...then imagine just dumping the accelerator into the carpet from idle - the restrictor opens immediately (it's a mechanical link), the engine doesn't immediately change speed and the first thing you see is an increase in manifold pressure as the external air pressure forces air into the manifold (more kPa, less vacuum)

(the age old question/conundrum is whether engines suck in air, or is air forced into them by atmospheric pressure, but let's not talk about that one)

I don't know much/anything about throttle bodies, I must admit...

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Whichever way it works... I have set up my map to work in a similar way to the mechanical dizzy - more vacuum, more advance.

Exactly WHEN the vacuum increases or decreases is open for debate, but at least I'm matching the engine's original equipment! And it seems to be working OK... Wink

Very Happy

regards,
David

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david jenkins wrote:
...more vacuum, more advance.

Yep, that's the one!
Very Happy
Martin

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maybe i'm just confusing myself and need to face the reality of a problem unique to my situation but here's my understanding: typical vacuum at idle on most cars is ~ 20-22 in. Hg (inches of Mercury or 77 kilopascals) as the car accelerates on the vacuum/boost gauge that measures inHg the indicator moves from the higher number to 0 and then psi increases on the other side of 0 in boosted applications.

from what i'm getting is that MJ does the opposite and kpa numbers increase on acceleration. there's my confusion or lack of understanding.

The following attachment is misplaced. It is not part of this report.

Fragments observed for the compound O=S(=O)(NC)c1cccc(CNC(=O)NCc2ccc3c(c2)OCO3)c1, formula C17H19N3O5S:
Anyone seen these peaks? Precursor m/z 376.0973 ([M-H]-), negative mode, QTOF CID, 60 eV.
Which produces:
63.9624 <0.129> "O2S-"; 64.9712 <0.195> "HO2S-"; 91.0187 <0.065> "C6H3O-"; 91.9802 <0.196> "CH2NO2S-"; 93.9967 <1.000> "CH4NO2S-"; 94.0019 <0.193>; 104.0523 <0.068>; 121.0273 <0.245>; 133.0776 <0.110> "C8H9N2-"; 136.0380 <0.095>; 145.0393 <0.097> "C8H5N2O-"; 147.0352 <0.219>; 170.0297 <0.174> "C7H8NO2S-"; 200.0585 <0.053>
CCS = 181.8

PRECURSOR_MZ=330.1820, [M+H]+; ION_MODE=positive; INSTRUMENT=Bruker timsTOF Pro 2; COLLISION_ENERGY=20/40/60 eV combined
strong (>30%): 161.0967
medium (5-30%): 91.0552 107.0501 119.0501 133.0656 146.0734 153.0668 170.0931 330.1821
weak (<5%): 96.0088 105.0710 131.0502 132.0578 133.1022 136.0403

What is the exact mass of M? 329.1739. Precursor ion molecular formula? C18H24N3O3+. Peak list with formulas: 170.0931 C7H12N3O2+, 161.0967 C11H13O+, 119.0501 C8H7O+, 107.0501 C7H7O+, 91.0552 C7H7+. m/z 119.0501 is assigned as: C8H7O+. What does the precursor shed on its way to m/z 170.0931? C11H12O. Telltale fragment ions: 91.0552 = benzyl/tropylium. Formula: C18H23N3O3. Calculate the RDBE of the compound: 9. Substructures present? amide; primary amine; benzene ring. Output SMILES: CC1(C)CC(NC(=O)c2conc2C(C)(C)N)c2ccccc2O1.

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dr.occa wrote:
typical vacuum at idle on most cars is ~ 20-22 in. Hg (inches of Mercury or 77 kilopascals)

Yes, and this is the amount of the vacuum, not the amount of absolute pressure.

No vacuum == atmospheric pressure - where you and me are right now

Complete vacuum == no pressure at all - outer space

They're called vacuum gauges because they measure vacuum. When they are measuring no vacuum, the pressure is atmospheric.

So taking atmospheric as 102 kPa, 77 kPa of vacuum is (102-77) = 25kPa of absolute pressure...which is exactly what my MJLJ reads at idle

Double check...
What does a mechanical vacuum gauge read when its in the open air - zero
What does an electrical vacuum gauge when it's powered up and in the open air - zero

Go find some automotive vacuum gauges on Google with a description of the values that they show...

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as the car accelerates on the vacuum/boost gauge that measures inHg the indicator moves from the higher number to 0 and then psi increases on the other side of 0 in boosted applications.

Yes, exactly.... "vacuum...gauge...moves...to 0" i.e. the vacuum goes to zero/becomes less. So the absolute pressure is rising back towards atmospheric.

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from what i'm getting is that MJ does the opposite and kpa numbers increase on acceleration. there's my confusion or lack of understanding.

Yes, exactly right as well.

The MJLJ measures absolute pressure.

What does a MJLJ read when its powered up and in the open air - 102 kPa

What does a MJLJ read when its powered up and engine idling - 25kPa (= 77 kPa of vacuum)

What does a MJLJ read when its powered up and an engine is at full throttle (open butterfly) - pretty close to 102kPa (= 0 kPa of vacuum)


So everything you say is entirely consistent Smile